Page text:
African air cargo: challenges remain but moves towards open skies

A lack of market liberalisation continues to be a major challenge holding back the development of air cargo in Africa, but there have been positive developments over the last 18 months.
Speaking at the Africa Air Cargo Summit in Addis Ababa, speakers outlined what they believed were the key challenges to air cargo in Africa with a lack of liberalisation seemingly heading the list.
Kenya Airways Cargo commercial director Peter Musola said it was disappointed by the lack of open skies agreements within Africa.
“Kenya is one of the most liberal countries and fully subscribed to an open sky policy but working for the national carrier we get disappointed by our colleagues across the continent because we open up but then you don’t open up,” he said.
“It’s down to protectionism. I think there is a need to be more engagement with the stakeholders and at a government to break that [perception].”
While most other speakers agreed that there was a lack of liberalisation in the market they said there had been some major developments of late.
IATA regional director Africa Sidy Gueye explained that in 2014 his organisation had produced a report which highlighted the lack of liberalisation in Africa and the benefits of opening up. That report had helped increase awareness of the benefits of open skies.
African Airlines Association secretary general Elijah Chingosho said that the report helped convince the heads of African states to come together in early 2015 and agree to implement an open skies agreement by 2017.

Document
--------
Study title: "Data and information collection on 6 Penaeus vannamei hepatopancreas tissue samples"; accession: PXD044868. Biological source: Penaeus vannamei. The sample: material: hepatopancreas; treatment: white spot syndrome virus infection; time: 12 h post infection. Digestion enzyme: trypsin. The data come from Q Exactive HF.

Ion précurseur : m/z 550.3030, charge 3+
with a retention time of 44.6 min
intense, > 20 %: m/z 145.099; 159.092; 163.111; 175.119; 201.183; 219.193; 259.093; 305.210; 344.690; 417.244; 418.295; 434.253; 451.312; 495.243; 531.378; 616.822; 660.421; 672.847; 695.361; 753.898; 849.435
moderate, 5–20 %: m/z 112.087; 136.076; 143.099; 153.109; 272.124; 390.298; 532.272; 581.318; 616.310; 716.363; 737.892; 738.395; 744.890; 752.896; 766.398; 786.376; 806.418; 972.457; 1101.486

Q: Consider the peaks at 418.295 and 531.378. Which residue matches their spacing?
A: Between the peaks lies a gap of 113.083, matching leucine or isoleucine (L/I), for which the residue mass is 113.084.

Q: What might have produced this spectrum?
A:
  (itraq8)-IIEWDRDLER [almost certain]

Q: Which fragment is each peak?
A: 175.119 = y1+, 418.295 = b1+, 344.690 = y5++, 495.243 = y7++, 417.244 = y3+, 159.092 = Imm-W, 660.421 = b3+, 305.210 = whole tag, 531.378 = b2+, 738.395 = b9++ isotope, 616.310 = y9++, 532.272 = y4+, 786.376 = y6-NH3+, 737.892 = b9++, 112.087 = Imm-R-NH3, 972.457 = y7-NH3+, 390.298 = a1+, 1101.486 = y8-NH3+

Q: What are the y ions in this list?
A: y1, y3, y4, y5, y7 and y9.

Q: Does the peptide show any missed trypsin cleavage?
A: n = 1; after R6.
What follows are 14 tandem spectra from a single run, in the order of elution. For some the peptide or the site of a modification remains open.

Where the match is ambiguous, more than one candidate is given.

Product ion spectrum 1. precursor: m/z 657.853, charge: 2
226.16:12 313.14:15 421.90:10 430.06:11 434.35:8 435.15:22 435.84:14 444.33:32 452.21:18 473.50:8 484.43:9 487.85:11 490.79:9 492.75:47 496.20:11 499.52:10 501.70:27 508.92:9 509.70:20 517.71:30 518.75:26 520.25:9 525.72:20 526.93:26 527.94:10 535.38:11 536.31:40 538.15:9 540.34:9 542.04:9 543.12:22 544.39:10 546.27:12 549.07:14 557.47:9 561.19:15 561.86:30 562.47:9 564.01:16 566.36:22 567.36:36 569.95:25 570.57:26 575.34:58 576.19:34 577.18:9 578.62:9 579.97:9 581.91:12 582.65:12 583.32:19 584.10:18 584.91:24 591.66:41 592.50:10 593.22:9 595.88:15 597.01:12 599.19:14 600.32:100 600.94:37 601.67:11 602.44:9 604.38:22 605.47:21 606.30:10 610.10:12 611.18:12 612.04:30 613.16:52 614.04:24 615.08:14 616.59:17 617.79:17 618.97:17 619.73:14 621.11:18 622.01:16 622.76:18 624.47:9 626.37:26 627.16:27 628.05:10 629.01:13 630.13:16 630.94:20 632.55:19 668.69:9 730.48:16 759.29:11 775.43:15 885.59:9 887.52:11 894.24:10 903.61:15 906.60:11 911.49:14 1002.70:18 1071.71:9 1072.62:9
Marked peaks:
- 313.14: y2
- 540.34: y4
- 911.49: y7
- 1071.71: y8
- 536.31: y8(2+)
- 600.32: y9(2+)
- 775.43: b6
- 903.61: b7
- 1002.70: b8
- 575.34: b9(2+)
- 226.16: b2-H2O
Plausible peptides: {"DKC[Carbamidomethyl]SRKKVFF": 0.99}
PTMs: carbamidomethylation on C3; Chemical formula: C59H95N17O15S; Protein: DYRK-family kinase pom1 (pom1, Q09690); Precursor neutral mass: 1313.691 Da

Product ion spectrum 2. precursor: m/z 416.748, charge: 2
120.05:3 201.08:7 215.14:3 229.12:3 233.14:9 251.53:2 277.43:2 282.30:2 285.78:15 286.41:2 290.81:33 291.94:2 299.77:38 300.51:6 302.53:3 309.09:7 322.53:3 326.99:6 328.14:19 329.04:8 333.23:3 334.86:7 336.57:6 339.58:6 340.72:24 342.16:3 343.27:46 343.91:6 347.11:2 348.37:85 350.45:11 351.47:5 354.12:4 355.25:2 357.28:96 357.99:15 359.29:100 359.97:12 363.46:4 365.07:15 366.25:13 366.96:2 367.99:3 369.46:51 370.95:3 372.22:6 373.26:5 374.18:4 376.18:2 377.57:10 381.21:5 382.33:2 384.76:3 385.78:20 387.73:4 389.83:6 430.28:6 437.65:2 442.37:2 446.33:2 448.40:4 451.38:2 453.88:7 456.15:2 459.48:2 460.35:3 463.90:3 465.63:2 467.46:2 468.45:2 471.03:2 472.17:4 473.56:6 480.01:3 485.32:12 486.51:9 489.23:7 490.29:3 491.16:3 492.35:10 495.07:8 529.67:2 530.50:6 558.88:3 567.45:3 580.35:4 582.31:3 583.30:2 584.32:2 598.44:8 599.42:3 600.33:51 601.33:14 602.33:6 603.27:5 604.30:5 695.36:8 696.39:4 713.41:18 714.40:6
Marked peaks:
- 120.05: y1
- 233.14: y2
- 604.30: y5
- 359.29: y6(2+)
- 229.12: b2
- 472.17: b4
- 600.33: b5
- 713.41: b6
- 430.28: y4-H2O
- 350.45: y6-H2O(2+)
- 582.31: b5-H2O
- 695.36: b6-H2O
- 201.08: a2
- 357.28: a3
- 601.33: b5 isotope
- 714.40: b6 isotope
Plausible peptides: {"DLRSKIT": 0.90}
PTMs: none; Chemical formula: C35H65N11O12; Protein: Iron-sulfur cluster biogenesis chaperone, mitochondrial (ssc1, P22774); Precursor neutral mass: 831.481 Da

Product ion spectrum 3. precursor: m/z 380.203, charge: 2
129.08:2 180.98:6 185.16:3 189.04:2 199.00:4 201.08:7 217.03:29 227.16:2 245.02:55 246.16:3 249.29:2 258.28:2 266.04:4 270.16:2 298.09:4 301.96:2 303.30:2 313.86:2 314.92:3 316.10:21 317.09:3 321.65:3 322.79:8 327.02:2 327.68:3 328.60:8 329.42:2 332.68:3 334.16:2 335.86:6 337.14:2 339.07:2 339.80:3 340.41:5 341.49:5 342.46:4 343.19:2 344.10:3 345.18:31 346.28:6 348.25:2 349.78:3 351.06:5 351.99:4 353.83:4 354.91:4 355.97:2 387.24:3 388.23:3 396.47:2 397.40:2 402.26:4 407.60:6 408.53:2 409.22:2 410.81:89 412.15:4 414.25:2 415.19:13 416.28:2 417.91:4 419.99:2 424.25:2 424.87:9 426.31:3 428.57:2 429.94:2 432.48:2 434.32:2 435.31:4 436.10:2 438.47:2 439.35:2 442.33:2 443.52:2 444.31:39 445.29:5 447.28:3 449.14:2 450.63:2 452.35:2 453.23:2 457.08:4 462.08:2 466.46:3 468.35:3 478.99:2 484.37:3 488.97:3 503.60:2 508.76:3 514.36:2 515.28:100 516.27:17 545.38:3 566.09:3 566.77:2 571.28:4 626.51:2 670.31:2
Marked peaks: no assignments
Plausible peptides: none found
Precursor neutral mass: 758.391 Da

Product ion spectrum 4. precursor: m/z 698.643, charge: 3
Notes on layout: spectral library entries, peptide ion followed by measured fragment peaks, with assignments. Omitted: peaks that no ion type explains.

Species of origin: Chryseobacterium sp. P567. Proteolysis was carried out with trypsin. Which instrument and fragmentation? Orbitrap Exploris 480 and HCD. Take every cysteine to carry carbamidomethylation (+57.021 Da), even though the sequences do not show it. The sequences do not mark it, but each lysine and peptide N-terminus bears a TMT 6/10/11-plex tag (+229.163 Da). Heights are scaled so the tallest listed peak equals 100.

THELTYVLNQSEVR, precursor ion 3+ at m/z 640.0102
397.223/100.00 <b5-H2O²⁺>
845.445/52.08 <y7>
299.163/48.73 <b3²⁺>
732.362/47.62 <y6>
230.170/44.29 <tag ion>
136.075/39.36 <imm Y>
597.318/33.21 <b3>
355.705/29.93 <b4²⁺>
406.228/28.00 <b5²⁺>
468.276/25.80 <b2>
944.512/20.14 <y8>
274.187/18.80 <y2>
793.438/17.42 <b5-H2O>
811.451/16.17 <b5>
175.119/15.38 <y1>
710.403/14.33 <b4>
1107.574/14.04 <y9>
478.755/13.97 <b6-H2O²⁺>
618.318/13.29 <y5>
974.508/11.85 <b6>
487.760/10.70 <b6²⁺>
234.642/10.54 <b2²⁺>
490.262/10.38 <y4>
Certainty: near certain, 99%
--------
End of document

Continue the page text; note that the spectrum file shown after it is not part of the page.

At the time 11 states signed up to the agreement but this had now risen to 20 and all of these were major aviation powerhouses in Africa.
“The momentum to opening up Africa is now unstoppable,” Chingosho said. “We may not achieve full open skies by 2017 but I can see that we are moving in the right direction.”
This view was echoed by Astral Aviation chief executive Sanjeev Gadhia: “There is some good news for the intra-African sector. We are seeing some goods signs of liberalisation. The single African air transport market is very exciting because it will be created in 2017 and 20 African countries have signed up to it.”
He added that by the end of this year, 26 African countries would implement the Tripartite Free Trade Agreement. The agreement would cover 632m people and the countries that had signed up represent 58% of Africa’s GDP.
But while there was some positive news for air transport liberalisation in Africa, the country continues to face other challenges.
For the intra-Africa market, Gadhia identified a lack of cargo capacity – because passenger airlines favoured narrowbody aircraft – trade imbalances, lack of co-operation between African airlines, the number of foreign carriers and the cost of jet fuel on the continent, which can be 20% higher than the rest of the world, as major issues.
For Musola, poor safety and security, a lack of quality infrastructure, the cost of fuel, complex customs procedures, corruption and the volatility of currency were also issued for the African air cargo market.
Chingosho would also like to see improvements in e-freight –although Africa has one of the highest e-AWB penetration levels amongst the different regions – to help reduce costs and wants more African states to sign up to the Montreal Convention of 1999, which provides a legal framework for the use of e-AWB.
He added that many African stakeholders, such as forwarders and ground handlers, do not have the software infrastructure to be able to process e-AWB.
Ethiopian Cargo director global sales and services Berhanu Kassa added prohibitive service charges, destination taxes and a lack of standardised systems and processes for air cargo handling and customs procedures to the list of challenges.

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